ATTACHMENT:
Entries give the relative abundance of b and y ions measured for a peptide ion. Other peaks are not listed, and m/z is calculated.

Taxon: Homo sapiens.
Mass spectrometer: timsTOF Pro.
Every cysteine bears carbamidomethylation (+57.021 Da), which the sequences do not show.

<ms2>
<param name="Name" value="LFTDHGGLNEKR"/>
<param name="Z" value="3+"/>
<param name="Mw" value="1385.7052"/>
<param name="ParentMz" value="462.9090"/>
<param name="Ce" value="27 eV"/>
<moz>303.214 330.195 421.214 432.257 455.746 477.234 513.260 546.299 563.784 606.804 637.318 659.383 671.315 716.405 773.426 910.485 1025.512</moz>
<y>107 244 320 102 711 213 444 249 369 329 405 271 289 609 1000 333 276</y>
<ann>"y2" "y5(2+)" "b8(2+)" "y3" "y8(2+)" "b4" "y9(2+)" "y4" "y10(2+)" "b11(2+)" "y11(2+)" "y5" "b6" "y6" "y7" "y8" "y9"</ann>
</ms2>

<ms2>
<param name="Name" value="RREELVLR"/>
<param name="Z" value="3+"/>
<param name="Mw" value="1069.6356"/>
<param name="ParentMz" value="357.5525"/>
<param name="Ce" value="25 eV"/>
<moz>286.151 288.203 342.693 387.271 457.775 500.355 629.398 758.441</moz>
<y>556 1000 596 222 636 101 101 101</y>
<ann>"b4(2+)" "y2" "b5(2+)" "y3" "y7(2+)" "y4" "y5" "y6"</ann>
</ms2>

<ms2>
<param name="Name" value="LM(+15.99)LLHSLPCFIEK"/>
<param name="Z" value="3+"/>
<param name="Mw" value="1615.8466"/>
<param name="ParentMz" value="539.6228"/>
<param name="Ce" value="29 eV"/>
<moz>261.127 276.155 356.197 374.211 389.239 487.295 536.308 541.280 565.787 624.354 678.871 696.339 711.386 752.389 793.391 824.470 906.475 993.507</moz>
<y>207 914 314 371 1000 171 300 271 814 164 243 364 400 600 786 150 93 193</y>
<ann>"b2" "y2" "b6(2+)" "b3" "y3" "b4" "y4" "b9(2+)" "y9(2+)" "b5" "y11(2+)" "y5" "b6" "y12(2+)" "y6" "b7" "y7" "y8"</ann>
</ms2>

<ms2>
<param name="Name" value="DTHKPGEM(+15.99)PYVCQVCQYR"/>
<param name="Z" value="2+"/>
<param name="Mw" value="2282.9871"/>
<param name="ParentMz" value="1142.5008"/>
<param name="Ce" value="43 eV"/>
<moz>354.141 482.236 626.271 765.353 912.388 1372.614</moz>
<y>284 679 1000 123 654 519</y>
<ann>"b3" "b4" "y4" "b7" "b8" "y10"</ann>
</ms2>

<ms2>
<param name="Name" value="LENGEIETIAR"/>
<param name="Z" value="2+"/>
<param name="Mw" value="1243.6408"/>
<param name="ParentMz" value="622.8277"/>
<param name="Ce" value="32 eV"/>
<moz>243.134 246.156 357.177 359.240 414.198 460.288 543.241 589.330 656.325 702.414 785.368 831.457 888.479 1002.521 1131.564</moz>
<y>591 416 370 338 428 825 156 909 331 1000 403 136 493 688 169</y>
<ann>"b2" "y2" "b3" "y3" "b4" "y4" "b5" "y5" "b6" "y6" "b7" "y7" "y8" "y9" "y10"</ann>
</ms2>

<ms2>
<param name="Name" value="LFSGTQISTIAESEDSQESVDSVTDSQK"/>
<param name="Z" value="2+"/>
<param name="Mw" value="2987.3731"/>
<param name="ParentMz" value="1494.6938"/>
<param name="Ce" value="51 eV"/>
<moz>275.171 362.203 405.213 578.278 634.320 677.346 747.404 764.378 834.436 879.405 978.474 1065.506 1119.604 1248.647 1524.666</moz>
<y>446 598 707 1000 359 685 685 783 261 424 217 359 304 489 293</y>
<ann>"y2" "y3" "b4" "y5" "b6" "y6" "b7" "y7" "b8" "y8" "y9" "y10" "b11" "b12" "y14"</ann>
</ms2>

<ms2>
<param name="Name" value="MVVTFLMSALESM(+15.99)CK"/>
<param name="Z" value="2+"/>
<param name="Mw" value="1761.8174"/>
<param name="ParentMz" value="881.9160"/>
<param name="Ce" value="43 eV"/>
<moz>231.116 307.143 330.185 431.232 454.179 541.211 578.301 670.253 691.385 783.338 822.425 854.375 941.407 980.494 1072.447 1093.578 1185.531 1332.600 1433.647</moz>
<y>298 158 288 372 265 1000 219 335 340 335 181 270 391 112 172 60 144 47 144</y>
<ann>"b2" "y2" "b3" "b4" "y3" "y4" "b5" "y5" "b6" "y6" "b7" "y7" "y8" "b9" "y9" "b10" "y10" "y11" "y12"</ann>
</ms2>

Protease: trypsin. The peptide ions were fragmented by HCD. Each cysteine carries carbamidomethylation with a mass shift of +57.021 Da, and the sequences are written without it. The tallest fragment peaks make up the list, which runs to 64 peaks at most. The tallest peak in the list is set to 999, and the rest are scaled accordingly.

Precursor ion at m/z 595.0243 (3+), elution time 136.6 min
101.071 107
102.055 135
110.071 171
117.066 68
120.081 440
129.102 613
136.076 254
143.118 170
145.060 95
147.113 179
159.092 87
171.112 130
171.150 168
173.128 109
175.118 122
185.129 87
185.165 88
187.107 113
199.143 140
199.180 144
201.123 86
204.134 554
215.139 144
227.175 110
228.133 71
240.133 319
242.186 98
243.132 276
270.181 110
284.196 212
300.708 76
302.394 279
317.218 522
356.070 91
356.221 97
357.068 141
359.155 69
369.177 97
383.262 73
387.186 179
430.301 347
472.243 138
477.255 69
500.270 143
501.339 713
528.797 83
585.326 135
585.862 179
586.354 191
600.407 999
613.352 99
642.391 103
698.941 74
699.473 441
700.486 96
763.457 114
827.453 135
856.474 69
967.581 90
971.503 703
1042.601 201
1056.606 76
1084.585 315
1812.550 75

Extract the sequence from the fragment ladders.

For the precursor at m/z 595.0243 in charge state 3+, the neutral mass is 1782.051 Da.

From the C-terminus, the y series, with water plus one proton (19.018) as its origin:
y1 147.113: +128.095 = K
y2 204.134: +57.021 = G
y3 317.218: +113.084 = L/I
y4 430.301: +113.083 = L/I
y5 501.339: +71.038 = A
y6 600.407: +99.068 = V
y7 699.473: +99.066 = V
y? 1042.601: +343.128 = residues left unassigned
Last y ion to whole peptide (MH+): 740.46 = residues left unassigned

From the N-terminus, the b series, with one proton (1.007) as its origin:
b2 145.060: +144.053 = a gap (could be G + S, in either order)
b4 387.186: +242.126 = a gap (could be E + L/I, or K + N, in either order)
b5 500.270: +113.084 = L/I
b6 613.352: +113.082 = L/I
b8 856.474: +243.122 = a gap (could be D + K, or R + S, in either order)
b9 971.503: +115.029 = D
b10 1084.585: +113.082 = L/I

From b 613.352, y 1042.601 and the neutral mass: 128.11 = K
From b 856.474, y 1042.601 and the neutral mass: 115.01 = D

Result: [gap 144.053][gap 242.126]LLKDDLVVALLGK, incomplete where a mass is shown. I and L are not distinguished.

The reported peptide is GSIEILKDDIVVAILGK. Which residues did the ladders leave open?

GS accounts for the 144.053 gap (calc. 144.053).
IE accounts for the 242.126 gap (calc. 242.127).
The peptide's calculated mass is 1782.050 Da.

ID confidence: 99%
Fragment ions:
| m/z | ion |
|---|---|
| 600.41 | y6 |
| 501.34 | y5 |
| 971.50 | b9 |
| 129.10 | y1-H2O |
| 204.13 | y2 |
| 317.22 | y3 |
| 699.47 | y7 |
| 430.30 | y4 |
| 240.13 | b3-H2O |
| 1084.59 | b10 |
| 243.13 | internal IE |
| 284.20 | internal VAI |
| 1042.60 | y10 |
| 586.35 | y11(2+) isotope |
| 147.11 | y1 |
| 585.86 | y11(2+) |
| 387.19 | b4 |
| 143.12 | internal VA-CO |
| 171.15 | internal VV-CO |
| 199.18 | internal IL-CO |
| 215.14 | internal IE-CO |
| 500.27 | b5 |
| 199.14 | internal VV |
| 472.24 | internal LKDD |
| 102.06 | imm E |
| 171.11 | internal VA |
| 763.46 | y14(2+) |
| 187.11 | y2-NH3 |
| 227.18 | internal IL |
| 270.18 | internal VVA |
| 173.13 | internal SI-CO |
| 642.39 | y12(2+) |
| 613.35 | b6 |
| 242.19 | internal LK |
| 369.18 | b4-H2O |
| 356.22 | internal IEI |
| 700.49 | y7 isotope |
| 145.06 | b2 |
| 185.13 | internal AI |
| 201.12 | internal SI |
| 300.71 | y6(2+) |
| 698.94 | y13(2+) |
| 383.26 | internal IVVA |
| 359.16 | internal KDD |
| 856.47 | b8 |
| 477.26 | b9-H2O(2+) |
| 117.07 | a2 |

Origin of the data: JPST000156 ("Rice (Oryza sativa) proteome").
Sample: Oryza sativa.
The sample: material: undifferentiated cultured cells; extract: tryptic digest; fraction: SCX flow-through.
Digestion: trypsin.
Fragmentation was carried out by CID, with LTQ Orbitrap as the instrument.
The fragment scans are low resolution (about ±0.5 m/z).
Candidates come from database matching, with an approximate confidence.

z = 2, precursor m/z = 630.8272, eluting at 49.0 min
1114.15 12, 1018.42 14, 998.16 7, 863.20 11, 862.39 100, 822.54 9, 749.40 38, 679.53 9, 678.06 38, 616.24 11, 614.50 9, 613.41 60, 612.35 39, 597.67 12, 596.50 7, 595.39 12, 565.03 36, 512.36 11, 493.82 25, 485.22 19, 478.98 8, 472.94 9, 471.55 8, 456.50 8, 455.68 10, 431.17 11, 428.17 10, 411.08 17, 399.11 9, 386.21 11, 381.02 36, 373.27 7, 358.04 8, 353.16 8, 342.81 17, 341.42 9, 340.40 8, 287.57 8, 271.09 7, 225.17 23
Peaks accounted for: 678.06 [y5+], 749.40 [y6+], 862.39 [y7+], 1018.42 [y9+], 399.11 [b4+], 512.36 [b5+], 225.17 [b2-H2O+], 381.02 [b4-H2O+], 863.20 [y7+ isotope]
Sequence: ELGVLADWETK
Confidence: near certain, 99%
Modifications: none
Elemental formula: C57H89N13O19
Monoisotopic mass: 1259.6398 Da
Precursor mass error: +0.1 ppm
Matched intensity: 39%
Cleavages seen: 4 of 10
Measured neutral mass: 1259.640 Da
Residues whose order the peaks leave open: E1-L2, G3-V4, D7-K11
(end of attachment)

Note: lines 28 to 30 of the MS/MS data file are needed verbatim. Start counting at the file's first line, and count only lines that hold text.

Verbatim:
<param name="Mw" value="1615.8466"/>
<param name="ParentMz" value="539.6228"/>
<param name="Ce" value="29 eV"/>